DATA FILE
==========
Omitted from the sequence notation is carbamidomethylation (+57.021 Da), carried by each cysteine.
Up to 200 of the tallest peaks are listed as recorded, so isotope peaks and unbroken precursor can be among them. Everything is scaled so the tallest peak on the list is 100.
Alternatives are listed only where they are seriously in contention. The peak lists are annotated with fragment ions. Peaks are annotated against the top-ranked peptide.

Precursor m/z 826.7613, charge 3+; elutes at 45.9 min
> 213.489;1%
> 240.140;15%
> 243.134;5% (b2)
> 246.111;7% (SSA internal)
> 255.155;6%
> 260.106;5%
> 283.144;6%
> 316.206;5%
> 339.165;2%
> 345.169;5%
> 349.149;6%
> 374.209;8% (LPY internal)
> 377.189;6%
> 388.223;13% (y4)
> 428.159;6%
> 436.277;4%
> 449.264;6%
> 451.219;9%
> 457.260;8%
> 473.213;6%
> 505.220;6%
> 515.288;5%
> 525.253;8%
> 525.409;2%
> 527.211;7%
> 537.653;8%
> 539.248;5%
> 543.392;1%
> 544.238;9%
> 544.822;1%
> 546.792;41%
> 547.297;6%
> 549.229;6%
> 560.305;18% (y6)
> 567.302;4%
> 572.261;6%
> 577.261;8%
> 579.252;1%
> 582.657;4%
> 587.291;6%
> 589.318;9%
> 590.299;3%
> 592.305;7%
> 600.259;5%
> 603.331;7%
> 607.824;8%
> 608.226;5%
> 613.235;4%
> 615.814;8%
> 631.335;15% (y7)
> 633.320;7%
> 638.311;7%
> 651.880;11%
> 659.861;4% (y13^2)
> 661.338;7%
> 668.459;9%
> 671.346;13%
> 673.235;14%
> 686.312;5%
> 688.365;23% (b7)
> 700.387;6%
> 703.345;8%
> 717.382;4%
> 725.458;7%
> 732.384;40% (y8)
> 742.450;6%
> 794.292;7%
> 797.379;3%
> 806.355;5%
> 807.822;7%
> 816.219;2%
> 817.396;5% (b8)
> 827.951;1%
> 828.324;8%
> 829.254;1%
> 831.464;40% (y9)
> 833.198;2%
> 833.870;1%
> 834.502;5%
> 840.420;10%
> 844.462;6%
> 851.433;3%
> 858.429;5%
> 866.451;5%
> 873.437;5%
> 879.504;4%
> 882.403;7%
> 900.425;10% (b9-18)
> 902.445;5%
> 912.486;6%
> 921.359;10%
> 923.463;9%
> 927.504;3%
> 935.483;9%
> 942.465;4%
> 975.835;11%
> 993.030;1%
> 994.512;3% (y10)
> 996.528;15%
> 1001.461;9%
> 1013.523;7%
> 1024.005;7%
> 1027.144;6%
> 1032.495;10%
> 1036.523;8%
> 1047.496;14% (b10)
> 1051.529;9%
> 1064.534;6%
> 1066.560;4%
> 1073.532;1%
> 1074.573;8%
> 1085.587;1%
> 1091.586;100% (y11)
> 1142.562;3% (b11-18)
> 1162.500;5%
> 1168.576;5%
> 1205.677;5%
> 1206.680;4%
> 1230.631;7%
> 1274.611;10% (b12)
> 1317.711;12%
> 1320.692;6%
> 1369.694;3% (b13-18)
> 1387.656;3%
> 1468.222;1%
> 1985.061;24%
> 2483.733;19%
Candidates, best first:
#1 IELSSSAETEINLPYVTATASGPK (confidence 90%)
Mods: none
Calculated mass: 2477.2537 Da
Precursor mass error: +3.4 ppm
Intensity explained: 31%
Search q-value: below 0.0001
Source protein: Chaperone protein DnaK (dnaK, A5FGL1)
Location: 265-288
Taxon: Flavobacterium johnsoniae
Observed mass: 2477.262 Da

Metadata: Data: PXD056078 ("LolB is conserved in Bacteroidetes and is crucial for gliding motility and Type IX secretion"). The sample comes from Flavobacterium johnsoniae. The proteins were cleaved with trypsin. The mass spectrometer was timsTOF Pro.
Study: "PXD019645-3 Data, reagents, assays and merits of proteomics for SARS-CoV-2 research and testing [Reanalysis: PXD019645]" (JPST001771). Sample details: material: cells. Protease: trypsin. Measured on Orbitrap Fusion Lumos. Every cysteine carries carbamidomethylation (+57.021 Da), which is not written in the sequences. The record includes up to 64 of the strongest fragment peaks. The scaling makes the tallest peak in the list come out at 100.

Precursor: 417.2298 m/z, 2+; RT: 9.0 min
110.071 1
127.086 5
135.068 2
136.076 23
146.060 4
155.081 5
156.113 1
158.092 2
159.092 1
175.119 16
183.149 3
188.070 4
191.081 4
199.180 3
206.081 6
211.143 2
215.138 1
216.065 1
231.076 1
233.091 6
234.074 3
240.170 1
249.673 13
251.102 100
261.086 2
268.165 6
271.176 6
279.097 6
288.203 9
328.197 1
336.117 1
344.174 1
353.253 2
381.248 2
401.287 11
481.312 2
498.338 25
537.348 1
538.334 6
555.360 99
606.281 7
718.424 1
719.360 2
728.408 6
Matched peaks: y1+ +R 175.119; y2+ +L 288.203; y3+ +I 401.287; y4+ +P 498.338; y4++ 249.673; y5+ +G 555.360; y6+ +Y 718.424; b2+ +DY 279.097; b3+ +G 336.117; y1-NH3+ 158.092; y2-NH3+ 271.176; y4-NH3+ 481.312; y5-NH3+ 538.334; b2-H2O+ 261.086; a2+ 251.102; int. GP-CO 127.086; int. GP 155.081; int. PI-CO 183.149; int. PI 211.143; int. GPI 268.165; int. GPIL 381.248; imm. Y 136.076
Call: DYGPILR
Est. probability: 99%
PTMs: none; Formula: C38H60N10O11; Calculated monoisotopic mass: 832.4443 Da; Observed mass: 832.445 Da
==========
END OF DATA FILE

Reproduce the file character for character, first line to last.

Omitted from the sequence notation is carbamidomethylation (+57.021 Da), carried by each cysteine.
Up to 200 of the tallest peaks are listed as recorded, so isotope peaks and unbroken precursor can be among them. Everything is scaled so the tallest peak on the list is 100.
Alternatives are listed only where they are seriously in contention. The peak lists are annotated with fragment ions. Peaks are annotated against the top-ranked peptide.

Precursor m/z 826.7613, charge 3+; elutes at 45.9 min
> 213.489;1%
> 240.140;15%
> 243.134;5% (b2)
> 246.111;7% (SSA internal)
> 255.155;6%
> 260.106;5%
> 283.144;6%
> 316.206;5%
> 339.165;2%
> 345.169;5%
> 349.149;6%
> 374.209;8% (LPY internal)
> 377.189;6%
> 388.223;13% (y4)
> 428.159;6%
> 436.277;4%
> 449.264;6%
> 451.219;9%
> 457.260;8%
> 473.213;6%
> 505.220;6%
> 515.288;5%
> 525.253;8%
> 525.409;2%
> 527.211;7%
> 537.653;8%
> 539.248;5%
> 543.392;1%
> 544.238;9%
> 544.822;1%
> 546.792;41%
> 547.297;6%
> 549.229;6%
> 560.305;18% (y6)
> 567.302;4%
> 572.261;6%
> 577.261;8%
> 579.252;1%
> 582.657;4%
> 587.291;6%
> 589.318;9%
> 590.299;3%
> 592.305;7%
> 600.259;5%
> 603.331;7%
> 607.824;8%
> 608.226;5%
> 613.235;4%
> 615.814;8%
> 631.335;15% (y7)
> 633.320;7%
> 638.311;7%
> 651.880;11%
> 659.861;4% (y13^2)
> 661.338;7%
> 668.459;9%
> 671.346;13%
> 673.235;14%
> 686.312;5%
> 688.365;23% (b7)
> 700.387;6%
> 703.345;8%
> 717.382;4%
> 725.458;7%
> 732.384;40% (y8)
> 742.450;6%
> 794.292;7%
> 797.379;3%
> 806.355;5%
> 807.822;7%
> 816.219;2%
> 817.396;5% (b8)
> 827.951;1%
> 828.324;8%
> 829.254;1%
> 831.464;40% (y9)
> 833.198;2%
> 833.870;1%
> 834.502;5%
> 840.420;10%
> 844.462;6%
> 851.433;3%
> 858.429;5%
> 866.451;5%
> 873.437;5%
> 879.504;4%
> 882.403;7%
> 900.425;10% (b9-18)
> 902.445;5%
> 912.486;6%
> 921.359;10%
> 923.463;9%
> 927.504;3%
> 935.483;9%
> 942.465;4%
> 975.835;11%
> 993.030;1%
> 994.512;3% (y10)
> 996.528;15%
> 1001.461;9%
> 1013.523;7%
> 1024.005;7%
> 1027.144;6%
> 1032.495;10%
> 1036.523;8%
> 1047.496;14% (b10)
> 1051.529;9%
> 1064.534;6%
> 1066.560;4%
> 1073.532;1%
> 1074.573;8%
> 1085.587;1%
> 1091.586;100% (y11)
> 1142.562;3% (b11-18)
> 1162.500;5%
> 1168.576;5%
> 1205.677;5%
> 1206.680;4%
> 1230.631;7%
> 1274.611;10% (b12)
> 1317.711;12%
> 1320.692;6%
> 1369.694;3% (b13-18)
> 1387.656;3%
> 1468.222;1%
> 1985.061;24%
> 2483.733;19%
Candidates, best first:
#1 IELSSSAETEINLPYVTATASGPK (confidence 90%)
Mods: none
Calculated mass: 2477.2537 Da
Precursor mass error: +3.4 ppm
Intensity explained: 31%
Search q-value: below 0.0001
Source protein: Chaperone protein DnaK (dnaK, A5FGL1)
Location: 265-288
Taxon: Flavobacterium johnsoniae
Observed mass: 2477.262 Da

Metadata: Data: PXD056078 ("LolB is conserved in Bacteroidetes and is crucial for gliding motility and Type IX secretion"). The sample comes from Flavobacterium johnsoniae. The proteins were cleaved with trypsin. The mass spectrometer was timsTOF Pro.
Study: "PXD019645-3 Data, reagents, assays and merits of proteomics for SARS-CoV-2 research and testing [Reanalysis: PXD019645]" (JPST001771). Sample details: material: cells. Protease: trypsin. Measured on Orbitrap Fusion Lumos. Every cysteine carries carbamidomethylation (+57.021 Da), which is not written in the sequences. The record includes up to 64 of the strongest fragment peaks. The scaling makes the tallest peak in the list come out at 100.

Precursor: 417.2298 m/z, 2+; RT: 9.0 min
110.071 1
127.086 5
135.068 2
136.076 23
146.060 4
155.081 5
156.113 1
158.092 2
159.092 1
175.119 16
183.149 3
188.070 4
191.081 4
199.180 3
206.081 6
211.143 2
215.138 1
216.065 1
231.076 1
233.091 6
234.074 3
240.170 1
249.673 13
251.102 100
261.086 2
268.165 6
271.176 6
279.097 6
288.203 9
328.197 1
336.117 1
344.174 1
353.253 2
381.248 2
401.287 11
481.312 2
498.338 25
537.348 1
538.334 6
555.360 99
606.281 7
718.424 1
719.360 2
728.408 6
Matched peaks: y1+ +R 175.119; y2+ +L 288.203; y3+ +I 401.287; y4+ +P 498.338; y4++ 249.673; y5+ +G 555.360; y6+ +Y 718.424; b2+ +DY 279.097; b3+ +G 336.117; y1-NH3+ 158.092; y2-NH3+ 271.176; y4-NH3+ 481.312; y5-NH3+ 538.334; b2-H2O+ 261.086; a2+ 251.102; int. GP-CO 127.086; int. GP 155.081; int. PI-CO 183.149; int. PI 211.143; int. GPI 268.165; int. GPIL 381.248; imm. Y 136.076
Call: DYGPILR
Est. probability: 99%
PTMs: none; Formula: C38H60N10O11; Calculated monoisotopic mass: 832.4443 Da; Observed mass: 832.445 Da